From 40 year old mature estate HDB flat to stylish home for one.
As anyone can tell you, renovating an old home has its challenges: electrical issues, moisture problems, and aged plumbing are just some of the many issues that you could encounter along the way.
However, none of that fazes Archive Design’s design director Lucas Yang – who instead found a variety of creative design opportunities in this 3-room HDB flat that’s located in the Mei Ling estate of Queenstown.
“We could have access to the full space (of the flat) because there tends to be less pillars and columns in the corners of older flats. And by hacking off some of the walls, we could connect the different rooms together to create a direct path to any part of the flat,” says Lucas.
“Every area is highly accessible. Want to go to the kitchen from the bedroom? It’s easy. Bedroom to the living room? It’s also easy. Just walk through.”
Optimised floor plan notwithstanding, Lucas also worked alongside the flat’s owner – a bachelor in his thirties – to give the insides a stylish makeover with pastel hues, terrazzo accents and characterful furnishings. Here, he shares more about the entire process of creating this chic yet efficient pad.
About the design brief
Lucas (L): Aesthetics-wise, the interior was designed to have a soft palette with pops of colours to match what my client wanted – a bright and spacious home with plenty of natural light.
Another thing that he specifically asked for was to separate the bedroom into two distinct zones, one for work and rest, and another as a walk-in wardrobe. He also requested for an open-concept kitchen so that there would be a more seamless flow between the kitchen and the rest of the house.
On changes made to the home
L: One of the main challenges of this project is, of course, the flat’s age, the walls were uneven and that made plastering them quite a challenge. And speaking of age, we also retained and refurbished some of the original fixtures that the house came with to give it a slight retro touch. For example, we kept the metal gates as well as the main door after giving them a new paint job.
Overall, the furniture set-up in the entryway and living room is quite simple because the house is quite compact. The flat’s size should be about 850 square feet and it was even smaller in the past because the dining area was only added later during HDB’s Home Improvement Programme.
For the entryway, we proposed having a pair of black-and-white rattan chairs instead of a regular settee because they would add a bit of a colonial feel to the surroundings. The living room’s TV console is from IKEA while the PLAYplay coffee table is from Journey East, we got it at a 50% discount during a sale, so that was great.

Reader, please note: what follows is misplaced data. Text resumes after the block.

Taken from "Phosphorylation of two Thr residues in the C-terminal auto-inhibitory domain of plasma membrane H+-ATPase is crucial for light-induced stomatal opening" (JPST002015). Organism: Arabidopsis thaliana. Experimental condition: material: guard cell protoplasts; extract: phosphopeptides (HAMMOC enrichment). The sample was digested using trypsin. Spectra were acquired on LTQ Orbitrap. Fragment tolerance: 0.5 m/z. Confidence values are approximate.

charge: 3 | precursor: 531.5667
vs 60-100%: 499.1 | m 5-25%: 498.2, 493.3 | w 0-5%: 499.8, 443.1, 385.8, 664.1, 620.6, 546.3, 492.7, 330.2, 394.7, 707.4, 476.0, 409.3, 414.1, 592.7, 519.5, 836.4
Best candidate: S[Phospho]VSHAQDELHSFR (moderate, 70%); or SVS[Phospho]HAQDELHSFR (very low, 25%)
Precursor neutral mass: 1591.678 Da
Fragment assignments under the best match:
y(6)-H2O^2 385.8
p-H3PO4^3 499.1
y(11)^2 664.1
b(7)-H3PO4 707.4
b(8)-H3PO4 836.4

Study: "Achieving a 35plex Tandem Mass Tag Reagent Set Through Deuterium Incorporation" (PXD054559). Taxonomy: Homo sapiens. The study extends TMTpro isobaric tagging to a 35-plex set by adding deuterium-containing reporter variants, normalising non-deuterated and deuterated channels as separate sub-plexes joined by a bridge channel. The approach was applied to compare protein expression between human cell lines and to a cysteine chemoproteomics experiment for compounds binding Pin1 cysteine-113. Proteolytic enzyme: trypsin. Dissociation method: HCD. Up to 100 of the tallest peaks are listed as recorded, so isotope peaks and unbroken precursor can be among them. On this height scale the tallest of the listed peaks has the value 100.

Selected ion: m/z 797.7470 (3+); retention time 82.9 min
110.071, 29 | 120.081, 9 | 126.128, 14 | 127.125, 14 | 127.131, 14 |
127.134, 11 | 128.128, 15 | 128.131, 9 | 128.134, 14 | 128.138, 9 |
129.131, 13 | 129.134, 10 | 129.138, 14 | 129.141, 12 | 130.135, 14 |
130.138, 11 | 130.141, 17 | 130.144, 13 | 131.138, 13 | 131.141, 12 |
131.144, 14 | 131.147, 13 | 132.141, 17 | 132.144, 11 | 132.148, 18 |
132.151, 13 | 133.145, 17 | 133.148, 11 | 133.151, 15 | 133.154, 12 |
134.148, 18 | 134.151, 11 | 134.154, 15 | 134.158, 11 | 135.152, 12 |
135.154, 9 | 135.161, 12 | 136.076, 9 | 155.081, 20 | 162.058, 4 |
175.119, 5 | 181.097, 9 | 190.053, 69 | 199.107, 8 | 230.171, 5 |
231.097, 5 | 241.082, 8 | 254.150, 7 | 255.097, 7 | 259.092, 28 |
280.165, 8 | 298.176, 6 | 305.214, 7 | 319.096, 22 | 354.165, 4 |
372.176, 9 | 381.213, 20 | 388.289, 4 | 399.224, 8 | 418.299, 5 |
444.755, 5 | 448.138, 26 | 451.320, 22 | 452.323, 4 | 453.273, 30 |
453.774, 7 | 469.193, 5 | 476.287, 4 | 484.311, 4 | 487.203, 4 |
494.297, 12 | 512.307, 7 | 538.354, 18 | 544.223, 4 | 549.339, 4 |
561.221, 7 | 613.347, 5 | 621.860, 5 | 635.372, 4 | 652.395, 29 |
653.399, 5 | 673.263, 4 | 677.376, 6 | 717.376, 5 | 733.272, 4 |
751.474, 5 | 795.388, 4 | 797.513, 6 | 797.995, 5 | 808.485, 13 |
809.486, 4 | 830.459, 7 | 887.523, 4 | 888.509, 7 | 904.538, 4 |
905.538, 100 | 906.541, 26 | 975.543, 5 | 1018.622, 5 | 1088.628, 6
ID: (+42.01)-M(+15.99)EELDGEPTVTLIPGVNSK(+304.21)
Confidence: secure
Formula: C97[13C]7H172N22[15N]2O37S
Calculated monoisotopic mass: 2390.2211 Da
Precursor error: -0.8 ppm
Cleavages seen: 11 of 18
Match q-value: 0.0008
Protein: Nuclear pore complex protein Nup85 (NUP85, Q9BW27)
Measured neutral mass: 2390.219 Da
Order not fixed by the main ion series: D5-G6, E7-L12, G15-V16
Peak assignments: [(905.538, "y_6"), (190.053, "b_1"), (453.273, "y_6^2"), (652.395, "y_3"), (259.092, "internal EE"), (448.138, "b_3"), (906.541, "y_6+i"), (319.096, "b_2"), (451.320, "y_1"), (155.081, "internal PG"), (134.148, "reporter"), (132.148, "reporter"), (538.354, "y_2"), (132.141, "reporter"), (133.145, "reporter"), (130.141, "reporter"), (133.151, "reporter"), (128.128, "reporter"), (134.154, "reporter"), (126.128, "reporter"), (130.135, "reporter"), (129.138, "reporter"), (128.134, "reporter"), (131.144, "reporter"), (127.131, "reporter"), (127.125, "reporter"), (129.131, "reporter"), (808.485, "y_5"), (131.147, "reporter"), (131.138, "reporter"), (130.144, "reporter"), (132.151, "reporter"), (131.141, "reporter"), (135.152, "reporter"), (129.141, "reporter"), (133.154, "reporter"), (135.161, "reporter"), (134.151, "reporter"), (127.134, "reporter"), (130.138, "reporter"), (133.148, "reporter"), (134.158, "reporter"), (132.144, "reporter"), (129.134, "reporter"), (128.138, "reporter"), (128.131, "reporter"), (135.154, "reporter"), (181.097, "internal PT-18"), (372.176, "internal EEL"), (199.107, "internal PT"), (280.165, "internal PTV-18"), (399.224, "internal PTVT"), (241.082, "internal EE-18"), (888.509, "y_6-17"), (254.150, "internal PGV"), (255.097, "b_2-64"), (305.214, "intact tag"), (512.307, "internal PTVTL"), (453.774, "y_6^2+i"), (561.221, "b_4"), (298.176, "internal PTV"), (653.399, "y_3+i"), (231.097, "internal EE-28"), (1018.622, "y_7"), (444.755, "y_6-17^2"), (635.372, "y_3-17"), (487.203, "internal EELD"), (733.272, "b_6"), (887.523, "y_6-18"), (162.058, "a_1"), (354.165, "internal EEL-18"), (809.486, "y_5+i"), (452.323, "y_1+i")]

The kitchen was configured galley-style because that was the most efficient layout, plus it also had to accommodate a washer and dryer. The passageway might feel narrow because it’s sandwiched between two runs of cabinets, but it fits a single person just nice.
Another thing that we had to take note of when designing the kitchen was the depth of surrounding fixtures, like the hood, so that they wouldn’t jut out into the walkway.
Like most of the house, the dining area’s set-up was kept simple. There’s a solid teak dining table for six that our Indonesian carpentry partners specially made, and as an accent, we got a lamp with brass pieces from Taobao to create a sophisticated, private dining room sort of feel.
The reason why there’s a pegboard garden in the dining area is because it’s the room that gets the most sunlight, and that made it the best spot for the owner to grow his herbs and spices.
Older HDB flats tend to have their bathrooms separated into a shower and WC area, but because the owner is living by himself, we could combine them into a larger area. Basically, what we did was to hack away the walls around the bathroom, and that’s also what created the ‘pathway’ that allows the owner to easily walk around the whole house.
The terrazzo in the bathroom was sort of unplanned because it was quite a last-minute change; the initial idea was just to have subway tiles all over, but the owner and I fell in love with the (terrazzo) slab when we saw it at Hafary’s showroom. And even though he was informed that it would cost him more, the owner didn’t hesitate to make the change. He was just that committed!
Unlike the living area, kitchen and dining room, the owner asked for a more neutral palette of whites and greys for his bedroom to give it a more restful vibe. The furniture set-up is once again quite simple – just a king-sized bed and a compact work corner by the window. Decor-wise, we installed a moon lamp to create visual interest.
The walk-in next door was previously another bedroom, but we merged it with the master by demolishing the wall between them and installing a full-length sliding door.
The walk-in was equipped with a pole system instead of a boxed-up wardrobe because that would appear too chunky. Plus, since the owner wishes to be in full control of his wardrobe, the see-through design allows him to keep track of how many clothes he has and it makes mixing-and-matching easier as well.
To sum up
L: I think what was most enjoyable working on this project was the satisfaction of seeing something old become so new. It’s a bit surreal, especially when you walk through the rest of the estate and everything still looks like it’s from the past.
Another thing that made the experience interesting was the opportunity to interact with the neighbours. When you’re working on homes in new BTO estates, there’s barely anyone around and it’s just a regular site visit every day. But for mature estates, you get to know the uncle or auntie living next door. It’s this convivial feel that I enjoy, and that’s really the charm of working on old homes.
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